Saturday, June 25, 2011

Bread, [Wine,] and Circuses

Oh, I love being Catholic; it's so entertaining!! This Fr. Corapi scandal has so many threads to pull, it's great!

Now, there's no doubt I think he's gone off the deep-end with this whole "Black Sheep Dog" thing and that his bizarre rants, released as audio files (what is this, Al-Qaeda??), are both self-aggrandizing and uncharitable (besides being all over the place and sounding sort of crazy...)

But, some conservative reactions regarding his resignation from priestly ministry in the face of this...are rather nuts too. For example:
If, on the other hand, the allegations against Father Corapi are completely untrue, then the action that he took on "both Trinity Sunday on the Catholic liturgical calendar and Fathers' Day on the secular calendar" is, in some ways, even worse than what he was alleged to have done. Drug abuse could destroy his health and affect the people around him; having (presumably consensual) sexual relations with several women would be a violation of his vows and affect his spiritual life and theirs.

But in leaving the priesthood (and, in so doing, bringing the investigation into the allegations against him to a crashing halt), Father Corapi is breaking the most important promise he has ever made, the vows that he took at his ordination. And by doing so publicly, and by publicly damning the ecclesiastical authorities that even he acknowledges have "the right to govern" as they see fit, he not only places his own soul in danger but encourages distrust, anger, and even hatred of Church authorities in his many followers, putting their souls at risk as well.
Really?? Leaving is a worse sin than even the sex and drugs would be?!? I'm sorry, but there is no evidence that he is breaking any vows right now. From what we know now, he's planning to go through licit channels to get dispensed from his vows and either seek laicization or at least dispensation from active priestly ministry. The question of obedience is perhaps legitimate, but the "obedience" the neocon ecclesio-fascists apparently expect is well beyond what canon law actually envisions wherein priests do have legal rights.

No doubt, it makes me highly suspicious that Corapi called it quits after just a few months of investigation; why not ride out the process?? But if he really felt that people in power were going to use this as a pretext to just silence him and then leave him in a state of limbo forever (that sort of passive bureaucratic career assassination
has been carried out on people before, like Bugnini's now-almost-proverbial "promotion/banishment" as papal nuncio to Iran)...then he has every right to, through licit channels, resign from active ministry and seek various dispensations.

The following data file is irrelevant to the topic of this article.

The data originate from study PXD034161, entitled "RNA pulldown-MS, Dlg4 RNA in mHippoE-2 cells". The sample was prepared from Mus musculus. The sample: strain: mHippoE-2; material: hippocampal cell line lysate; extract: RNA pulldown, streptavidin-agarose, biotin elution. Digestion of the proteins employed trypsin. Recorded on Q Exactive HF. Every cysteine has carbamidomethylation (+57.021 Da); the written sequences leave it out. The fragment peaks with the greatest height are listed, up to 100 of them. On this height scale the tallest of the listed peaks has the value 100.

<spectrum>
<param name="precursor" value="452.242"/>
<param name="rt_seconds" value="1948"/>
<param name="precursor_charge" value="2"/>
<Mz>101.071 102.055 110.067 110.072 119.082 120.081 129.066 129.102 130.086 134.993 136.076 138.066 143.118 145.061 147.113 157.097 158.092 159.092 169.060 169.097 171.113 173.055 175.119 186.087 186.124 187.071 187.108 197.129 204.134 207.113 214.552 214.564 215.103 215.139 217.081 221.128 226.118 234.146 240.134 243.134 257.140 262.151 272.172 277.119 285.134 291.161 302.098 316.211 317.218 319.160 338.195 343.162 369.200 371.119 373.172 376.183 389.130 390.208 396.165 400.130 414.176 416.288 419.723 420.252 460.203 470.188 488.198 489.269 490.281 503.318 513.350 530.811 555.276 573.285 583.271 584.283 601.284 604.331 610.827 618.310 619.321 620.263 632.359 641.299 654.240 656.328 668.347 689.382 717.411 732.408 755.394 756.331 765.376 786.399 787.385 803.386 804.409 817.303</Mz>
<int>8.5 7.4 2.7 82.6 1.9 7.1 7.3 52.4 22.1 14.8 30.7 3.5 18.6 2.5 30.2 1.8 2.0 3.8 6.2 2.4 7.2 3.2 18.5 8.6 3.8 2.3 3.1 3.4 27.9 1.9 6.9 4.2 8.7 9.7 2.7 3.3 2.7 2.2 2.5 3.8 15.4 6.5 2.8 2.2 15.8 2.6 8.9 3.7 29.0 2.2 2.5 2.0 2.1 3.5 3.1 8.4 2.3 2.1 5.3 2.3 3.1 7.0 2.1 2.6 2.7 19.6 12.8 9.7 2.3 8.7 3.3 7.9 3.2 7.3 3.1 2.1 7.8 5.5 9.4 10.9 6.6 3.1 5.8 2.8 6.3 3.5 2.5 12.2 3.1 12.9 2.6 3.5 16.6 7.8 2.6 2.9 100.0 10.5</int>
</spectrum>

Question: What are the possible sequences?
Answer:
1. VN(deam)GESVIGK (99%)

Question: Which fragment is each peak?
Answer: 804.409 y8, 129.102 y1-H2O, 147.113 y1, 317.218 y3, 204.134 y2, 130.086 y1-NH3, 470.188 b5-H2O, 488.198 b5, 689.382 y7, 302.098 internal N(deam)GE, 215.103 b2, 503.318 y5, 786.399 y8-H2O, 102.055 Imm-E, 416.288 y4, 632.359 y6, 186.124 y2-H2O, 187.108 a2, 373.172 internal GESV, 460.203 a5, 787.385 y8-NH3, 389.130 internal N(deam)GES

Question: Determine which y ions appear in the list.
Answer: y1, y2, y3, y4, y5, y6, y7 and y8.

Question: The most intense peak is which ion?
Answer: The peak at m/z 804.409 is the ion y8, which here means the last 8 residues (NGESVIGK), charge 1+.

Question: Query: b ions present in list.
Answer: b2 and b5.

As he himself says
on his website, "the only thing I know for sure is that I’m not going to disobey the Church and attempt to 'minister' as a priest." Now that would be disobedient: to go on functioning sacramentally or claiming to represent the Church publicly even while suspended. Seeking dispensation, though, is nothing to be ashamed of, if you go through legitimate channels. I think the stigma of the "fallen priest" needs to be gotten rid of among conservative Catholics. Although my friend was once told by a vocation director, when he asked about the possibility of laicization, that this was not even something that should be discussed because it's "the death of a priest!" reality, these processes exist for a reason in canon law, are licit and legitimate. Priests are not "trapped" by ordination as slaves of the Church or anything like that, and should not feel that way if things really aren't working out for them.

Likewise, the speaking out Corapi's done about the process and the bishops seems self-serving and uncharitable and may contain falsehood or at least dishonest exaggeration, but I would only critique it on those grounds. People critiquing it merely on the grounds that it is, in fact, speaking out critically about bishops and church policy at all...apparently want a church where our leaders are beyond accountability, questioning, or criticism. And that scares me.

Others have criticized Corapi for saying, basically, that since his ministry consisted largely in simply preaching, and outside the context of liturgy at that, then really he doesn't need the priesthood to continue 90% of the things he's been doing:
"I didn't do very much of that quite honestly in the twenty years that I did minister," he says, adding, "90 percent of what I did in the past did not require ordination. Speaking through social communication—radio, TV, so forth—that's not ministry, strictly speaking. My particular mission was speaking, writing, and teaching—not so much in the sacraments, but outside of them, in conjunction with them. So what I'm going to be doing in the future is pretty much the same thing."
This article, for example, criticizes this on the grounds that: "Any one who has been given the great gift of Holy Orders knows that ordination is not strictly about what we do, but about what we are, and what we become. And yet, a priest becomes, by sacred ordination, alter Christus, another Christ."

While I don't want to reduce the priesthood to mere functionalism, I think Corapi's analysis is actually true from a pragmatic perspective. Maritain had the same complaint, as I've discussed before; the other is essentially a clericalist theology of the priesthood ("The sacrament of Holy Orders does not constitute the priest in a state of sanctity any more than baptism constitutes an ordinary Christian in such a state. The state of life of the priest, Maritain maintains, 'is the same as that of most ordinary members of God's people' and a clear distinction must be maintained between this state of life and the priestly function.")

What Corapi is pointing out here is, basically, the other side of the coin to what I've said for a long time: strictly speaking, you only
need to be a priest to confect the eucharist, absolve, and anoint the sick basically. And it's not rocket science (from the practical standpoint) to read words out loud, wave your hands over things, or rub oil on someone's head. Expecting men to basically give up their whole lives to fill just these basic ritual functions (especially now that a class of lay volunteers does many of the other traditionally, but non-essentially, clerical functions) even when there is a shortage of people willing to work full-time at such a part-time no model for a successful Church in the 21st century.

You don't really need to be a priest to speak and teach and advise and counsel on theological or spiritual matters and, on the flip-side, we don't necessarily need priests to do much more than confect the sacraments for us (which could be done on a part-time unsalaried basis by married men from the parish, if they could be ordained). Perpetuating in the modern world a clerical caste, with a hazing---oops, I mean "human formation"--- that lasts four or five or more years in the creepy and unnecessary seminaries, just isn't working.